Downtown Hopkins has long been considered a hidden gem within the Twin Cities metropolitan area. Historically there has been a feeling that we need a stronger visual connection to downtown Hopkins from Excelsior Boulevard; something that would announce the arrival at a special place.
The Southwest light rail Green Line Extension will include an LRT stop at the SE corner of Eighth Avenue and Excelsior Boulevard. With ridership projected at 26,000 riders per day, there is an opportunity to expand Mainstreet’s market area if those riders can be connected to downtown. Eighth Avenue is the logical place to build a strong visual and physical connection. The goal is to draw people into downtown Hopkins, as well as provide Hopkins’ residents with an easy walk to the LRT station.
The projected cost of implementing the Artery on Eighth Avenue is $2.8 million. To date, the City has secured $700,000 from Hennepin County and $1.325 million from the Metropolitan Council in grant funds towards the project. A previously awarded Metropolitan Council grant in the amount of $125,000 is paying for the preliminary design and engineering of the project. In addition, Three Rivers Park District will be a project partner in the design and construction of the cycle track. Any remaining cost not covered by outside agencies will be paid for by the City of Hopkins, primarily through its utility funds. Artistic elements will be supported through individual and corporate sponsorships, grant writing, and other sources
The City anticipates constructing the Artery in 2016 so that it will be complete prior to opening day of the Southwest light rail in 2019.
No. The City of Hopkins is not planning on assessing property owners for the construction cost of the Artery.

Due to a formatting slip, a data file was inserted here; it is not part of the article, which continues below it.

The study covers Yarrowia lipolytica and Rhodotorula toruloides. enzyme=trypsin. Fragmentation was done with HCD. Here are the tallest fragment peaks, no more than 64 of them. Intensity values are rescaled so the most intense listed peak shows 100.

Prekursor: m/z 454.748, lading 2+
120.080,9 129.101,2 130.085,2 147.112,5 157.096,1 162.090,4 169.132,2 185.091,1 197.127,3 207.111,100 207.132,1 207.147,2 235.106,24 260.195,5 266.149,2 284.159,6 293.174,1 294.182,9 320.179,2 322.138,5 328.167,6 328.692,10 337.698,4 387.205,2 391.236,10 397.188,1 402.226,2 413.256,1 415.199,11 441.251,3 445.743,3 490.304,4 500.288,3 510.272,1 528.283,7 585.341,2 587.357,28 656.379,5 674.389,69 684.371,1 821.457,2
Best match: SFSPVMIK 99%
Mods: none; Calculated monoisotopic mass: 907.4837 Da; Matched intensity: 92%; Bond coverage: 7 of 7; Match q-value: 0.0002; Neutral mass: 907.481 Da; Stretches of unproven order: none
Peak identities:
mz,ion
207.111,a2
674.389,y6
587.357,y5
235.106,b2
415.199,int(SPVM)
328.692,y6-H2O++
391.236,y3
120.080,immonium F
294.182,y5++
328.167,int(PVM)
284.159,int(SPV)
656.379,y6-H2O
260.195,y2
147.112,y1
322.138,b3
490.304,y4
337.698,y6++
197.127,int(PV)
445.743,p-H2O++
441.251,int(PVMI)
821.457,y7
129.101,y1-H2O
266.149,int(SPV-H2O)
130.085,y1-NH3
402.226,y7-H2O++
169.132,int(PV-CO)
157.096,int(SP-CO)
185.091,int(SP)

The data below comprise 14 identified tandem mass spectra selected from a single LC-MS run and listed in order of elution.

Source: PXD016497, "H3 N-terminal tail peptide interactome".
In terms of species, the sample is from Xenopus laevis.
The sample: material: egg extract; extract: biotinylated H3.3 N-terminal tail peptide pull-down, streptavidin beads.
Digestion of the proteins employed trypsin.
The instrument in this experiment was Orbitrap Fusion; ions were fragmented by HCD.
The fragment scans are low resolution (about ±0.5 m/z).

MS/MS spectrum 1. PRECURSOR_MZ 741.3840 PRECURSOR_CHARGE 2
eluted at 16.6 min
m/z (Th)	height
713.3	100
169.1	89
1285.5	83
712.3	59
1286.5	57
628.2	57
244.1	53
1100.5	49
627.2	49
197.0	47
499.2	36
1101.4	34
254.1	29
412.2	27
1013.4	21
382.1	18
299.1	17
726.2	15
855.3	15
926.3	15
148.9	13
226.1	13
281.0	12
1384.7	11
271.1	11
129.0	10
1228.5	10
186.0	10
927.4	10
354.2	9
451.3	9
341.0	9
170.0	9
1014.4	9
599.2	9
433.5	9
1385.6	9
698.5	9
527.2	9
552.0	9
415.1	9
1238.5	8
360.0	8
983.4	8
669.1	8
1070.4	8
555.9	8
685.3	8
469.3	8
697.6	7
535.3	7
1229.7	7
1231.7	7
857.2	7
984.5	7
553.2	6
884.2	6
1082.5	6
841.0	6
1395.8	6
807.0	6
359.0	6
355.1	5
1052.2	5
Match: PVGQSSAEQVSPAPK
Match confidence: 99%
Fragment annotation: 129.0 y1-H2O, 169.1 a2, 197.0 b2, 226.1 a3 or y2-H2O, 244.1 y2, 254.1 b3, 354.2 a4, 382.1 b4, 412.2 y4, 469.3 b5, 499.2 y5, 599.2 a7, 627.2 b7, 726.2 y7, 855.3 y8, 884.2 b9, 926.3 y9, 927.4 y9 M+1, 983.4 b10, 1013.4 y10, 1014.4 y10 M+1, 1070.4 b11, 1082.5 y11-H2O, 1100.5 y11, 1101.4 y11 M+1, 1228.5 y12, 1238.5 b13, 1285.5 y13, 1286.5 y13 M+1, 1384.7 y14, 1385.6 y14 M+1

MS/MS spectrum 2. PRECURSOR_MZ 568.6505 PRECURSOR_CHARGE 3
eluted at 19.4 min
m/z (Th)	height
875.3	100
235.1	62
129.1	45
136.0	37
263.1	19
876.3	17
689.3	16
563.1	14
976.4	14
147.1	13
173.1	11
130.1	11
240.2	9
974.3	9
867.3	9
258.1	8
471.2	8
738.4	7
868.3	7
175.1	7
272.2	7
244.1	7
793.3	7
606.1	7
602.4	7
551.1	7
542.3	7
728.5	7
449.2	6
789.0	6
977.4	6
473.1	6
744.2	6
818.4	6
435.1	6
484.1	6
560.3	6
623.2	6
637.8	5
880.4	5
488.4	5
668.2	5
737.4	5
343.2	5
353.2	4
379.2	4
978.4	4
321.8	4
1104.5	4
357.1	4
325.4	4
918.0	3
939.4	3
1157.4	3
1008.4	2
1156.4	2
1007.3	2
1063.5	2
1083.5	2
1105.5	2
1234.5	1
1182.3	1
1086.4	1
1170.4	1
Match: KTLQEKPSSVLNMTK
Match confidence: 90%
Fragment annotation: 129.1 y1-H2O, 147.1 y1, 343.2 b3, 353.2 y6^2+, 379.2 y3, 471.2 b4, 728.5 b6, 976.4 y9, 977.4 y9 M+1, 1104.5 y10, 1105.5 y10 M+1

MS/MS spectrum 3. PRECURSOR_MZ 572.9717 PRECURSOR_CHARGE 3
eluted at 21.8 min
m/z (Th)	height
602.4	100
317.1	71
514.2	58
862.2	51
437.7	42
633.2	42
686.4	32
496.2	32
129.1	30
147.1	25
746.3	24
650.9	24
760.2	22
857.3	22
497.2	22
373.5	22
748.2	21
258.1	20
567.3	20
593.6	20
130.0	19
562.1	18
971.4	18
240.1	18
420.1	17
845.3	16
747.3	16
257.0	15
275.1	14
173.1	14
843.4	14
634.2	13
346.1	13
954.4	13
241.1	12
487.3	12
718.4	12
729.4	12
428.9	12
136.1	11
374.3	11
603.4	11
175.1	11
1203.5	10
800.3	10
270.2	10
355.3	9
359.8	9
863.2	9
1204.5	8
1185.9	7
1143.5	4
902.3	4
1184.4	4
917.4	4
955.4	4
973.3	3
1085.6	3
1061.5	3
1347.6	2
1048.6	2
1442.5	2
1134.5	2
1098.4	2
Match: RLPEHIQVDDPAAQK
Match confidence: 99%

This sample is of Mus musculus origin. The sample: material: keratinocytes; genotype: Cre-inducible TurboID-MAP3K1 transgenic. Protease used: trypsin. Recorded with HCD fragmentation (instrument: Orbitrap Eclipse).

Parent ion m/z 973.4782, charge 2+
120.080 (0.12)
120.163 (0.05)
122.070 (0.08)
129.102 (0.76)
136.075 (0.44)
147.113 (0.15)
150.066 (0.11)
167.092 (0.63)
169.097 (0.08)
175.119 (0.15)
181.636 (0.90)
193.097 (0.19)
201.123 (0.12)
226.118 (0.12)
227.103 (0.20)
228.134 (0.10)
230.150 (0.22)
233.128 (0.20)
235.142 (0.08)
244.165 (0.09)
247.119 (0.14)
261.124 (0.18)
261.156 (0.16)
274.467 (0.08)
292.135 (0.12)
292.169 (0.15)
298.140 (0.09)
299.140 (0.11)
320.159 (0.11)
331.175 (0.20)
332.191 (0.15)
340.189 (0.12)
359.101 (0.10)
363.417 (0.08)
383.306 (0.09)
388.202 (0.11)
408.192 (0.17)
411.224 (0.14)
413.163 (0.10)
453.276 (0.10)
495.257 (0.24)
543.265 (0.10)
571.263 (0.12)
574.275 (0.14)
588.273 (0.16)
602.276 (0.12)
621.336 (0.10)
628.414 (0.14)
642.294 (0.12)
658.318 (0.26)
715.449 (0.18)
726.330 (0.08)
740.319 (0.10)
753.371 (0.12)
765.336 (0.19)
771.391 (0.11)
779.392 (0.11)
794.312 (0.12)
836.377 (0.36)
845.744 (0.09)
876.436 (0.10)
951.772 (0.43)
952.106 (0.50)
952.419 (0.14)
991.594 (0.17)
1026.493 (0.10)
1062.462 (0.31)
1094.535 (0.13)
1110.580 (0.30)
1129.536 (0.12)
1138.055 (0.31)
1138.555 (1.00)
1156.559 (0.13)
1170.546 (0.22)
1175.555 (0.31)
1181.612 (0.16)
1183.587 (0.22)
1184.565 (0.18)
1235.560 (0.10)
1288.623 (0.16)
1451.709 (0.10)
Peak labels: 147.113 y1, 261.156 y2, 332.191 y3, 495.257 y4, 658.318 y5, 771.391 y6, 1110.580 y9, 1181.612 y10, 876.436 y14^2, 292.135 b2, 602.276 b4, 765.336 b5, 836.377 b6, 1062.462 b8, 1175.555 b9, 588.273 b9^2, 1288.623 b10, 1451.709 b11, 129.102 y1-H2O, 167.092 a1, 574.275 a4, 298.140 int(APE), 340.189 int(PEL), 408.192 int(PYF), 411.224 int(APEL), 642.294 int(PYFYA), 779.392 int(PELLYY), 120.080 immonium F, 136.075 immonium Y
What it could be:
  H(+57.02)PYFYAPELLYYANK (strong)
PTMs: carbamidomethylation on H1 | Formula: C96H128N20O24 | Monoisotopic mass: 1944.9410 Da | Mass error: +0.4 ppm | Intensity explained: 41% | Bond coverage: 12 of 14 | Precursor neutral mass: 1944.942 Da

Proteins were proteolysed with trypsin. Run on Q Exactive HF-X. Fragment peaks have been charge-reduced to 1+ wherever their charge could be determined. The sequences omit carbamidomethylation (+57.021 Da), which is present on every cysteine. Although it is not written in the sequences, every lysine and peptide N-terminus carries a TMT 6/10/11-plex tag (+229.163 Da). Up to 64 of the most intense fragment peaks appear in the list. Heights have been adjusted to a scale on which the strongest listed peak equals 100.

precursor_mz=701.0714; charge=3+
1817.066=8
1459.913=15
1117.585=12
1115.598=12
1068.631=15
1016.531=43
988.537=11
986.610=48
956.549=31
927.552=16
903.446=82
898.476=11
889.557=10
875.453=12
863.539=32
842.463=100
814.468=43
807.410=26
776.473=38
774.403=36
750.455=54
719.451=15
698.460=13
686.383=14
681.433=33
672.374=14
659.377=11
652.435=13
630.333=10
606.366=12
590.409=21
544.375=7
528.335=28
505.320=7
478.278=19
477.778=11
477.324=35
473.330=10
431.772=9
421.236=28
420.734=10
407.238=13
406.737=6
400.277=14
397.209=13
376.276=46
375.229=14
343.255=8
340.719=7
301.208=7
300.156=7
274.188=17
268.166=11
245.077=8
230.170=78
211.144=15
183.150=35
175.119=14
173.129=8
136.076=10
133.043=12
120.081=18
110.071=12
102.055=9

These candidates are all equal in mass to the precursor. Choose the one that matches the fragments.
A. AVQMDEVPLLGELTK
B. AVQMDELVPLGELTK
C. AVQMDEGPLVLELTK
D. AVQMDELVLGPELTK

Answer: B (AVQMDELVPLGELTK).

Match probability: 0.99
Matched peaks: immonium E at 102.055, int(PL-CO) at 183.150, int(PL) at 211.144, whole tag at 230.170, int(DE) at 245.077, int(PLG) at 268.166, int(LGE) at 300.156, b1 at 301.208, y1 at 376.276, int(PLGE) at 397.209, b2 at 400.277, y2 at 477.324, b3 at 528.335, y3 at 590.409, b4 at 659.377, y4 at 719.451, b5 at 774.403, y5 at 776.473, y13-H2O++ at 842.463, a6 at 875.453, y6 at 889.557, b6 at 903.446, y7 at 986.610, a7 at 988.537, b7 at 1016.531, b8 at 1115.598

If you are interested in providing feedback on the Artery designs, or want to be involved as the design of the Artery becomes more detailed, please contact Meg Beekman, Community Development Coordinator, at firstname.lastname@example.org or 952-548-6343. The City will be organizing a review of the project with area artists to gather feedback on how the Artery might be used by artists doing work in various mediums. In addition, there are opportunities to participate through several committee appointments that will provide direct feedback to the Southwest Project Office (SPO) related to the design of the station areas, public art, and final design and engineering of the light rail project.
Plans are being made to temporarily install the design elements of the Artery on July 10-13, 2015. Think of it as a test run. The temporary installation of the Eighth Avenue Artery will allow Hopkins residents and others to experience the layout and functionality of the initial design and provide comments and guidance that will inform final design and construction plans.
While the reconstruction of Eighth Avenue and the Downtown Station Plaza (located on the south side of Excelsior at Eighth Avenue) are integrally linked and will need to work together to comfortably and safely move people between the light rail and downtown Hopkins, the two are considered separate projects, both in their funding and timing. The City is developing a concept design for the Downtown Station Plaza, which will be handed over to the Southwest Project Office (SPO) to complete design and engineering. The plaza will be constructed in conjunction with the light rail and will not be completed until closer to the light rail opening in 2019.